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Luxuria Superbia (Android) Review


At a Glance...

Formats: Android, iOs, Ouya, Mac, PC, Linux
Final Score
6.5/ 10

User Rating
1 total rating


We liked?

Colorful, challenging, soothing.

Not so much?

No way around it - it's kinda creepy.

Final Fiendish Findings?

The gameplay itself is quite challenging, the colors quite vibrant, and the music quite soothing. It’s unique and a bit over the top – but it’s worth a play through if you’re into that sort of thing.

Posted November 13, 2013 by

Full Fiendish Findings...

Tale of Tales brings something…a little naughty to the app store.images

So, if you’re confused as to what Luxuria Superbia is actually about when first you look at it, that’s understandable. It’s colorful; soothing music plays; and you are instructed to tap on a flower to begin your journey. Of course, unless you’re younger than twelve or so that confusion will be gone about ten seconds into your dive into that flower. This is a game about sex, but not in the way you’d typically imagine. It’s more of a metaphor for sex, really, but presented in a way that well, will probably make you a bit uncomfortable at times.
The main (and only, really) mechanic of the game is your touch. You are told you are going inside a flower, but the flower representing each level right before you begin is the only time you’ll ever really feel like there’s even flowers involved. It’s basically a long, constantly moving tunnel, which you must um, caress in order to change it’s colors. Your goal is to change the entire tunnel from white to beautiful color, by running your fingers along the tunnel in various ways. The color doesn’t change instantly, and there are different variations of colors as well. It also reverts to white if it hasn’t been touched in a while.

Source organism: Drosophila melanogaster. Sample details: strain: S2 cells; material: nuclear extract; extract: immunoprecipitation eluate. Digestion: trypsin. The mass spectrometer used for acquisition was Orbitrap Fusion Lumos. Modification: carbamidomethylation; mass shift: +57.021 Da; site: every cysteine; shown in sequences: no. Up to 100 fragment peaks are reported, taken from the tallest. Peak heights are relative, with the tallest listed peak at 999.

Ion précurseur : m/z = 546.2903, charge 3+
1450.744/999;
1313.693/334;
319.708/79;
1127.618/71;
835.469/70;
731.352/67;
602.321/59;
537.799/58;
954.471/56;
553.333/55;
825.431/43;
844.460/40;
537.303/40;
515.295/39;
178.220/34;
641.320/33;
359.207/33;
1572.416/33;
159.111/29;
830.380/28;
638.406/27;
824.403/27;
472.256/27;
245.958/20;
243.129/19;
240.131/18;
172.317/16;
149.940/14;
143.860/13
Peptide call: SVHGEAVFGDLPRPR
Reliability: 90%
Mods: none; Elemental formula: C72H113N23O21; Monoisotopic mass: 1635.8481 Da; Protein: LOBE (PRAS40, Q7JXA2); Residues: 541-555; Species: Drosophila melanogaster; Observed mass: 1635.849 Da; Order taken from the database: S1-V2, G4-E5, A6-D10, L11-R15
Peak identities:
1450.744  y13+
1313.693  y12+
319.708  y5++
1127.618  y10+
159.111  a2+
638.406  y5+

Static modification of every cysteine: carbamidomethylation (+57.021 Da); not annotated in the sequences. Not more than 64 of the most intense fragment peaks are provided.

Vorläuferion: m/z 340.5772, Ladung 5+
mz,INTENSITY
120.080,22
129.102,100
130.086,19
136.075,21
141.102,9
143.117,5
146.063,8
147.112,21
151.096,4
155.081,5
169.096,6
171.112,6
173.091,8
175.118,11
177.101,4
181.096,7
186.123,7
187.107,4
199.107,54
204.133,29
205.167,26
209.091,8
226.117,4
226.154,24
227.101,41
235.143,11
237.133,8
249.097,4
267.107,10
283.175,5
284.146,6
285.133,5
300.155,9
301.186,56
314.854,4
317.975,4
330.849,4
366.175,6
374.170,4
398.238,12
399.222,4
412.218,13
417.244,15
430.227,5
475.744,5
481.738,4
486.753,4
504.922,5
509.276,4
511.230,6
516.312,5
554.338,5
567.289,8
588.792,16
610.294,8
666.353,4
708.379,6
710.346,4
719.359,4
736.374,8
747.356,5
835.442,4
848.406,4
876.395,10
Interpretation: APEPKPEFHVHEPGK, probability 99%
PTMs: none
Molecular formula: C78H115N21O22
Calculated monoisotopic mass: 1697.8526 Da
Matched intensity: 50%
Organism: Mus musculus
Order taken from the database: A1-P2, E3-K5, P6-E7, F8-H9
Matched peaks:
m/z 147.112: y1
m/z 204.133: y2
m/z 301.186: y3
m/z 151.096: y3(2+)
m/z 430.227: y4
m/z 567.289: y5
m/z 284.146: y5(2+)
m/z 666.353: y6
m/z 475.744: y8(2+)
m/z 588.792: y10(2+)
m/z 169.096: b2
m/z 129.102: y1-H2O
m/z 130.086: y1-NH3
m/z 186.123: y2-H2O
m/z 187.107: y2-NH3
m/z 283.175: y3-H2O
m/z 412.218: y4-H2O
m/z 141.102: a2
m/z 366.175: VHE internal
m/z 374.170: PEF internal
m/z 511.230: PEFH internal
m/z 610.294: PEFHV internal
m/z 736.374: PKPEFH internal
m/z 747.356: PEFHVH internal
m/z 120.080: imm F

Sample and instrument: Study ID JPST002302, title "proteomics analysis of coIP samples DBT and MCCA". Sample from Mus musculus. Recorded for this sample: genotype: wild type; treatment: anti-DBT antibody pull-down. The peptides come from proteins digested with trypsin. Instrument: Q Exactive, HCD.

The tunnels are a variety of different shapes inside, with different grooves and patterns that will affect how the colors spread. Your goal is to make the colors spread slowly and steadily – go too fast, and you will finish too soon, without the necessary points needed to advance to the next level. It is actually quite challenging, and gets more so as you work your way through the game. You’ll have to use different techniques on different flowers, all while soothing music plays in the background and random objects (like staring eyes) float through the tunnels.


All of that would be mostly just vaguely suggestive, in a way that would make you just think you have a dirty mind (don’t we all?) if you didn’t know exactly what kind of experience the developers were trying to evoke. But the flowers talk to you – not in words, but in text floating up from the center of the screen. “Touch me.” “Be gentle.” “Your touch explodes into color.” “Oh, God, hell yes.” As the colors become more vivid, the flowers throb, eventually exploding into white light, ending the level.

And that’s the part that just got a little creepy for me.The intent is to make the idea of sexuality transcend into spirituality, but it more felt like you were supposed to be trying to pleasure the machine, and  it felt a little cheap. Now that could just be the Midwest in me talking (we’re a restrained bunch), but I felt like it was a bit overdone. The experience that is trying to be presented is pretty much completely obvious from the minute you start the first level, so the over the top exclamations from the flowers really detracted a bit from a game that is, at its core, both soothing and challenging.

Luxuria Superbia is definitely a game that is not for everyone. The intentionally suggestive content makes a game you probably shouldn’t hand over to the kiddos. For an adult who knows what they’re getting though, it does have some entertaining aspects that are different from the other games you’ve played. The gameplay itself is quite challenging, the colors quite vibrant, and the music quite soothing. It’s unique and a bit over the top – but it’s worth a play through if you’re into that sort of thing.


U.S. Senior Editor & Deputy EIC, @averyzoe on Twitter, mother of 5, gamer, reader, wife to @macanthony, and all-around bad-ass (no, not really)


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